Mets pitcher Kodai Senga looks on from the dugout against the...

Mets pitcher Kodai Senga looks on from the dugout against the Phillies at Citi Field on May 14. Credit: Kathleen Malone-Van Dyke

Kodai Senga got a shot on Friday. But he’s not going to give the struggling Mets a shot in the arm anytime soon.

Manager Carlos Mendoza announced that Senga, who was supposed to throw an already delayed bullpen session on Friday, instead received a cortisone shot in his right triceps after reporting “something” during Thursday’s off day.

“He came in [Thursday] and he’s still feeling something on that triceps,” Mendoza said. “Today we said, ‘OK, we’ve got to take a look at this.’ So he got an MRI and it shows a little bit of inflammation of the nerve. So he’s getting a cortisone shot. He’s going to be shut down for three to five days and hopefully get him going again.”

Senga was first diagnosed with a strained right shoulder on Feb. 22. At that time, president of baseball operations David Stearns called the injury “moderate” but did not provide a timetable for Senga’s return.

That return still is nowhere in sight.

Senga graduated to facing live hitters in batting practice on April 29, but his progress stalled as he battled what he called a mechanical issue with his delivery.

Then, on Sunday, Senga experienced tightness in his triceps and called off a planned bullpen session. The Mets had hoped that session instead would take place on Friday. It did not, and now Senga is going to have to build back up before he’s cleared to step on a mound again.


“He’s going to have to play catch,” Mendoza said. “Whether it’s 90 [feet] or 120, long toss . . . before he gets back on the mound. But we’ve got to let the shot do the work before we can move on to our mound sessions and things like that.”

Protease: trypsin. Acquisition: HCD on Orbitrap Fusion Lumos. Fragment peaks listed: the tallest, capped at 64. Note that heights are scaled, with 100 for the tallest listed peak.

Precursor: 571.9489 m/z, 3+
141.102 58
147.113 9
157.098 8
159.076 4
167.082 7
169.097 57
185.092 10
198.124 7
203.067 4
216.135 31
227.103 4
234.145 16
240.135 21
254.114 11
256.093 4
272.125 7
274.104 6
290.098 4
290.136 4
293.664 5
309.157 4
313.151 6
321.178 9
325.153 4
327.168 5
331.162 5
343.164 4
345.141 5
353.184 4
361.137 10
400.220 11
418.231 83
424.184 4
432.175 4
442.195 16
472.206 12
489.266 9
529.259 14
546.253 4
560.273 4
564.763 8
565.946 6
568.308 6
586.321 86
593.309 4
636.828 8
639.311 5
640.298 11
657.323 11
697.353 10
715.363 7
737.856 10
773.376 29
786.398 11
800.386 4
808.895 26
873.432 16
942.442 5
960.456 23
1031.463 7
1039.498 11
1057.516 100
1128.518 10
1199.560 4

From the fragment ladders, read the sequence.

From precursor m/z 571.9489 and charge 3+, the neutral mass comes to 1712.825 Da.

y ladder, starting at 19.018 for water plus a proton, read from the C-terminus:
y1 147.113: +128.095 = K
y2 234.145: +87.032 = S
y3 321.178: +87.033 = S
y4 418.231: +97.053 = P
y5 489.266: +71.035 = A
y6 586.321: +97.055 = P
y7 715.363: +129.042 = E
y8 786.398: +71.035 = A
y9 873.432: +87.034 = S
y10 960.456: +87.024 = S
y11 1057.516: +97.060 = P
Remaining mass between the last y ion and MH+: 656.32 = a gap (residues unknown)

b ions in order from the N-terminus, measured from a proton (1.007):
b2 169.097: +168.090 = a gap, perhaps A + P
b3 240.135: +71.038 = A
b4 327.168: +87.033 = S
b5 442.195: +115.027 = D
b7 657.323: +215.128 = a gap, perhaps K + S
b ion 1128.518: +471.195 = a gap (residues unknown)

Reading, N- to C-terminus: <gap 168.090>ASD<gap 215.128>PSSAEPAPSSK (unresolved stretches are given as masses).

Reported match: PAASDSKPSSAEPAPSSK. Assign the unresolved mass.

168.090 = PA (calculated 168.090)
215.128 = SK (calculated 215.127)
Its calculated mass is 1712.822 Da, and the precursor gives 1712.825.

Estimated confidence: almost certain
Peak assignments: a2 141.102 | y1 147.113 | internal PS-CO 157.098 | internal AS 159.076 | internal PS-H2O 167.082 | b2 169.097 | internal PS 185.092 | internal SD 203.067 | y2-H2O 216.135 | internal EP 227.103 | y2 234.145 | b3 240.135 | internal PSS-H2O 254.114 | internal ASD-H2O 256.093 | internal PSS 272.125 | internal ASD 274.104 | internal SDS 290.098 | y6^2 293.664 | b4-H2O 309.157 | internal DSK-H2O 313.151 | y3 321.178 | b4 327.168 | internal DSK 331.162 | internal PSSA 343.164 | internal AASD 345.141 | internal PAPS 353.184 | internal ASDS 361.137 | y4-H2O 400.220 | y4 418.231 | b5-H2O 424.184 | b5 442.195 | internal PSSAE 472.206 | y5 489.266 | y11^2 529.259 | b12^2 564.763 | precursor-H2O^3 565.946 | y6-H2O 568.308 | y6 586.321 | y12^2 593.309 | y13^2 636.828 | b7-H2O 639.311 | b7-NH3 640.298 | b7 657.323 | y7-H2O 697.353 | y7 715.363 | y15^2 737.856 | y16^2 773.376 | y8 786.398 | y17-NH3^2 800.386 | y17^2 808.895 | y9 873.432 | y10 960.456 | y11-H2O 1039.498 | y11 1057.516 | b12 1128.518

Mendoza called getting some clarity on Senga’s status “good news,” and given the state of the Mets going into their 10-game homestand, perhaps this qualifies.

“It’s one of those that the good thing is we were able to take a look at not only the shoulder today, but the elbow, the whole thing, just to make sure we’re not missing anything,” Mendoza said. “Good news is it’s just inflammation. Getting this shot and hopefully he can get going from here. One of those that we knew from the beginning, he was going to take time, and here we are dealing with it.”

Heading into Friday’s game against the Giants, the Mets had lost three in a row, five of six and eight of 10 and were a season-worst seven games under .500 at 21-28.

Senga emerged as the Mets’ ace in 2023, going 12-7 with a 2.98 ERA in 29 starts as a rookie. He had 202 strikeouts in 166 1⁄3 innings.

Positive injury updates

The Mets did get some verifiably good news on another injured player, Francisco Alvarez, who is expected to take batting practice on Saturday for the first time since undergoing surgery to repair a torn ligament in his left thumb on April 23.

The Mets are hoping for a mid-June return for their power-hitting catcher.

“I don’t know exactly when [I’ll be back],” Alvarez said. “When everything feels 100%, I’ll come back to play. Right now I’m going to take BP tomorrow and maybe hit off a machine a couple days after. Let’s see how it’s going after.”

Reliever Drew Smith, who has been out with shoulder soreness, is scheduled to throw an inning for Class A Brooklyn on Sunday. This is Smith’s second stab at a rehab assignment. His first was shut down last week when the soreness flared up.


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